GREENLAND IS MELTING. DO YOU CARE? Do you even know where it is? I do, and yes I do care and so should you, if you live in Santa Monica.
You’ll never guess how I know anything about Greenland. (Way before Google.)
It’s because I was a stamp collector. From age 7 to late teens, when I got the call from my Uncle Sam and foolishly didn’t just let it ring. You wouldn’t make it past the first day of Basic Training if you pulled out the old stamp albums in the evening, sitting on your bunk, while your fellow grunts were raucously thumbing through Playboy, Popular Mechanics and Modern Warrior. Never mind explaining that it was the hobby of Presidents and Kings. So the stamps got put away, for good. But I’m telling you, it was a great source of knowledge, useful to this day.
And collecting is always fun, watching something you have a passion for expand towards completeness as you pursue it, organizing and enjoying your collectibles. I won a handful of blue ribbons at the New Mexico State Fair for my stamp and coin collections, yes I did. (I’ll wait a moment while you finish sniggering.)
While they sat in boxes for years, rarely pulled out for perusal and pleasure, I took satisfaction knowing that as their worth steadily climbed, like the gold bullion I should have bought but didn’t, someday I could painfully part with them and pay for my son’s college. A year or two, anyway.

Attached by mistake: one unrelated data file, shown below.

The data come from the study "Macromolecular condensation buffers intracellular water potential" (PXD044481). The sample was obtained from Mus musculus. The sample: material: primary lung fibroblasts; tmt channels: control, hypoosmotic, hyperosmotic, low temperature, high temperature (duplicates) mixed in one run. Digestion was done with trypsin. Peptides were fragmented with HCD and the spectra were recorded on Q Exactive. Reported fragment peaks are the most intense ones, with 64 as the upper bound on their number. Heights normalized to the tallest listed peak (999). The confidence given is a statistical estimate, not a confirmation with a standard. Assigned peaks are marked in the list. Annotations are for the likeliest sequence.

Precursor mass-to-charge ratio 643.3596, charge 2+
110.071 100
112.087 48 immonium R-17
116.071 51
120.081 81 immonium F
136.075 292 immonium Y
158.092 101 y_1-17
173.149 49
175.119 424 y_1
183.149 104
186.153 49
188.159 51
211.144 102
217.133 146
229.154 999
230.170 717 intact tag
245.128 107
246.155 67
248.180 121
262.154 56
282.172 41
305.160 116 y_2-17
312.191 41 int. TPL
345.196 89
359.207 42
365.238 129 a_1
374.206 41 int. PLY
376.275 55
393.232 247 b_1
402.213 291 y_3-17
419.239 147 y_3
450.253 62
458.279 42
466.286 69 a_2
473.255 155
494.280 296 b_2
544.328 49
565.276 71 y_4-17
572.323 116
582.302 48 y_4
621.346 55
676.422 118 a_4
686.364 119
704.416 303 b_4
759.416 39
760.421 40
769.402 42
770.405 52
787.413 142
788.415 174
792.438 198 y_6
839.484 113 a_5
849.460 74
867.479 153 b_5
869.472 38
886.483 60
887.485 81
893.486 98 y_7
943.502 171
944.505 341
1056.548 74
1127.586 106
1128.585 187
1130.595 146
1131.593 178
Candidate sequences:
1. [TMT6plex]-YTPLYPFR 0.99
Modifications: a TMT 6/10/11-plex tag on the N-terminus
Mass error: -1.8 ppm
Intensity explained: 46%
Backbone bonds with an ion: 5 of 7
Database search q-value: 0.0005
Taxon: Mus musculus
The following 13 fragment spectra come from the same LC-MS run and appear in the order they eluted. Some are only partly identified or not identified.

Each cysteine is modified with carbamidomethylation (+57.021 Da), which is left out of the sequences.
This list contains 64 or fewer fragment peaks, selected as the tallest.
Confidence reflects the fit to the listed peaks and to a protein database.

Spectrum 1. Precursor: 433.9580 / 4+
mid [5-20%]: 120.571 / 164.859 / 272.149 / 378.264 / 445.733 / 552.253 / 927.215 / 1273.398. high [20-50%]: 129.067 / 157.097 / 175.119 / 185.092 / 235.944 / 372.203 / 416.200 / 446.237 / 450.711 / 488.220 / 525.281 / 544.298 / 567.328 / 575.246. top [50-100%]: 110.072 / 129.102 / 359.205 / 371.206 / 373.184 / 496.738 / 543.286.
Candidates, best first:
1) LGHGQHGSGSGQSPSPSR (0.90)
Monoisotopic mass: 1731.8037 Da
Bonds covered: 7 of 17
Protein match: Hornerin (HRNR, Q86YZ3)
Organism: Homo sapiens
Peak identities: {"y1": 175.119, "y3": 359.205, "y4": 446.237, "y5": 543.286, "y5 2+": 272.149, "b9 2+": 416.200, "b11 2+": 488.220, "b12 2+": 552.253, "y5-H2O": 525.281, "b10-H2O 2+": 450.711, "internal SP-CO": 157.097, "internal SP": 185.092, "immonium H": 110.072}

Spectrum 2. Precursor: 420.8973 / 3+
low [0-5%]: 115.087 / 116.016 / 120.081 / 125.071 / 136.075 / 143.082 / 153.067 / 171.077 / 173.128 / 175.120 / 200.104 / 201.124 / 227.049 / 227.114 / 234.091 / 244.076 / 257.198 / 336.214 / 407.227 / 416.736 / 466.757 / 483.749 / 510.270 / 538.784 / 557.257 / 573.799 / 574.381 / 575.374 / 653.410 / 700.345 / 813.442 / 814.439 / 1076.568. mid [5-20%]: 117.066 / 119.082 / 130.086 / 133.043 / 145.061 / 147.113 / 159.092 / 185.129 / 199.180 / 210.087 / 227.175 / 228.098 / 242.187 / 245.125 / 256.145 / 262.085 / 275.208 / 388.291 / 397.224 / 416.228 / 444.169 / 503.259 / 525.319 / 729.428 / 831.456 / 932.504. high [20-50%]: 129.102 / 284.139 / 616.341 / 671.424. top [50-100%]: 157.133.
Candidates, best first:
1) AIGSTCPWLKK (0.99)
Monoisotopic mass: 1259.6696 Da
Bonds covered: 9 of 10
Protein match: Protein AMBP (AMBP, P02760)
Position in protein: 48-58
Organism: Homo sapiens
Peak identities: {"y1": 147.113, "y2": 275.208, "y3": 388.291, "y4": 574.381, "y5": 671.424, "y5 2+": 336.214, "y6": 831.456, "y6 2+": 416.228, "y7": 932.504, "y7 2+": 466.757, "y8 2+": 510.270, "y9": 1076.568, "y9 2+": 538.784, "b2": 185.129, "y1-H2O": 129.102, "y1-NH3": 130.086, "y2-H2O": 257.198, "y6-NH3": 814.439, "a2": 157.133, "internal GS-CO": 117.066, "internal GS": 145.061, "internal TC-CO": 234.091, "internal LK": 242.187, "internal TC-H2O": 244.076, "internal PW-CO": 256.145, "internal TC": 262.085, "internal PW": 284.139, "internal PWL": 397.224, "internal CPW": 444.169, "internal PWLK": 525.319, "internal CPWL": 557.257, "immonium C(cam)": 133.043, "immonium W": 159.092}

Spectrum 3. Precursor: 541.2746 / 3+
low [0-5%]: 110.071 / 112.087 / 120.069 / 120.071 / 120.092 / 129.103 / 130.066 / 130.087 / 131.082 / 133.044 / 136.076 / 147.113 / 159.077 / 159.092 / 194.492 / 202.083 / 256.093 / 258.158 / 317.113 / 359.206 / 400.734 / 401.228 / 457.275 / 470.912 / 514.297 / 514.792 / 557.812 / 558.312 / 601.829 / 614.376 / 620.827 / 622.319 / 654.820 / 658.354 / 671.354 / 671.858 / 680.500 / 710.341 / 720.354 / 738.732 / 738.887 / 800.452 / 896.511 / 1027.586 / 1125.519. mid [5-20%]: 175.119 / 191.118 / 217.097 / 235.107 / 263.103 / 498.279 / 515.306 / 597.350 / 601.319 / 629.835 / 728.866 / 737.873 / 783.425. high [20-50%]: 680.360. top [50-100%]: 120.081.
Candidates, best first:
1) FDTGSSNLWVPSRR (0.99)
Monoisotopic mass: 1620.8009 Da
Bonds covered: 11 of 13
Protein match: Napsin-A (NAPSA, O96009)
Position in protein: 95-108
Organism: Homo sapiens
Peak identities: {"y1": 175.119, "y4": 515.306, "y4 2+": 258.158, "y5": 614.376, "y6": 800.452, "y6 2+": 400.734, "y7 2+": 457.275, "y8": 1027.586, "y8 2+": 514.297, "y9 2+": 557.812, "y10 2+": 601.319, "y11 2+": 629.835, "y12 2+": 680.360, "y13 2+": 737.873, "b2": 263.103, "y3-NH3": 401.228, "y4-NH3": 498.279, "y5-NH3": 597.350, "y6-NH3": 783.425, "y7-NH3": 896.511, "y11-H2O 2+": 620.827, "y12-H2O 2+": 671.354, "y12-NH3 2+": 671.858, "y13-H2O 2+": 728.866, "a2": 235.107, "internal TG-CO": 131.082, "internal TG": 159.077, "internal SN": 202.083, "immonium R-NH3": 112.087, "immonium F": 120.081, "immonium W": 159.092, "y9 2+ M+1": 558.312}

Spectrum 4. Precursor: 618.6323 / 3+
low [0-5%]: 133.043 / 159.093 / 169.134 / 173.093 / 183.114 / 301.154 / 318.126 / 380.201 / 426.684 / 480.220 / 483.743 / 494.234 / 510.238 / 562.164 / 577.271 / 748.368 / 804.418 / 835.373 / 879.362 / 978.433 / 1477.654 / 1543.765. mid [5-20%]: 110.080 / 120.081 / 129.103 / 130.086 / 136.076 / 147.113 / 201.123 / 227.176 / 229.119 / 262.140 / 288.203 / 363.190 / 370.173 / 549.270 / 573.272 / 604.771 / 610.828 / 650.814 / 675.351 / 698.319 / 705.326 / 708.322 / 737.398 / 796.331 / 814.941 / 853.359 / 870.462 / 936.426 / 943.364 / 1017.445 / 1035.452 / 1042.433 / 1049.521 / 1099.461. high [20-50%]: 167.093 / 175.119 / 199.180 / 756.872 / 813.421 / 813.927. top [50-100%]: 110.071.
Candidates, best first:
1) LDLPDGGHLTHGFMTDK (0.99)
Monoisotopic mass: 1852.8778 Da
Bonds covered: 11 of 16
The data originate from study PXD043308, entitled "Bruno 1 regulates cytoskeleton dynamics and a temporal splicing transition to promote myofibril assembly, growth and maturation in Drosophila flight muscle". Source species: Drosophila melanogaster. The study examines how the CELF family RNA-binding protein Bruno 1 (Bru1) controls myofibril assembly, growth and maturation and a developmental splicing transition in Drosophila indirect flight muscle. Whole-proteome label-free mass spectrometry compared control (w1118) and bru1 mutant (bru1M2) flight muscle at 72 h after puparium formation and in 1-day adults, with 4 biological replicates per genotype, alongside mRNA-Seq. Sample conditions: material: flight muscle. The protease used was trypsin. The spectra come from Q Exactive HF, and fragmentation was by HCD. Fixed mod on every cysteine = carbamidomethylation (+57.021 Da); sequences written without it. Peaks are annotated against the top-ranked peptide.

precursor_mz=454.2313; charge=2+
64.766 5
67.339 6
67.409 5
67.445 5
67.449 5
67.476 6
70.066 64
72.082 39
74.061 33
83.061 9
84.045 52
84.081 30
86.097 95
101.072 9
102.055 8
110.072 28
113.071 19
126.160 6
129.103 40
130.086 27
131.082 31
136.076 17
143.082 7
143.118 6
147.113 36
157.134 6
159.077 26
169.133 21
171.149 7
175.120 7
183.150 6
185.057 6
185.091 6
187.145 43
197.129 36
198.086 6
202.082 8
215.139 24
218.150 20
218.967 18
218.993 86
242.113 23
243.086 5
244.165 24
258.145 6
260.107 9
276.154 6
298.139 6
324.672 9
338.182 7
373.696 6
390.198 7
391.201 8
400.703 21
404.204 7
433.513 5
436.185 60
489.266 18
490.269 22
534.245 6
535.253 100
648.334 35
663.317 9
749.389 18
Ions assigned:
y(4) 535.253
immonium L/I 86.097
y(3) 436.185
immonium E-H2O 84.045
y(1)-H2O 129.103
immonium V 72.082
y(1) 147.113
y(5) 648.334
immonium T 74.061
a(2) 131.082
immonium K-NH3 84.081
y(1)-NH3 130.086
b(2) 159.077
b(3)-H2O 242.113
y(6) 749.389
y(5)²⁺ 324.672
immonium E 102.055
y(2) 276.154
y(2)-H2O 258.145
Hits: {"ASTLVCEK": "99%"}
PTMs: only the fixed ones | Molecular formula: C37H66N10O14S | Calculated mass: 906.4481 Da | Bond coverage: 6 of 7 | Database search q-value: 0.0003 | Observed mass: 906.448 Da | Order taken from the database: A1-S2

It was a false comfort. Timing is everything. And in the time it took for my sprout to reach university age, stamp collecting had plummeted out of favor. So when I reluctantly trudged over to Brosius Stamps and Coins on Main Street, I got the bad news I expected, that my precious collection would pay for a couple of months’ rent on his Santa Cruz apartment, that’s it.
Supply and demand. Too much supply because all the geezers who collected were dying off and their families were dumping it all on a market demand that had dwindled to near zero.
It could have been at least a bittersweet experience to wander in to the Brosius brothers’ relic of a bygone era, tucked away on Main Street, to hand over my childhood labor of love, but there was no sweet. The shop, dating from 1948, was stacked with boxes, everywhere, that I guessed were full of entire collections they had purchased, waiting to be sorted. Therein, the history and stories that stamps and coins carry, and the unknown ones of the people who cherished and then parted with them.
I know where Greenland is because it was one of the pages in my stamp album, and that page showed me a lot as I picked up Greenland stamps here and there. I know what the countryside looks like (no, it’s not all ice, snow, glaciers), their flora and fauna, their currency, what they call themselves, their language, their flag, where in the world they are geographically, who their political leaders and historical heroes were, what their treasured monuments and buildings look like, their lakes and mountains, their art, their livelihoods.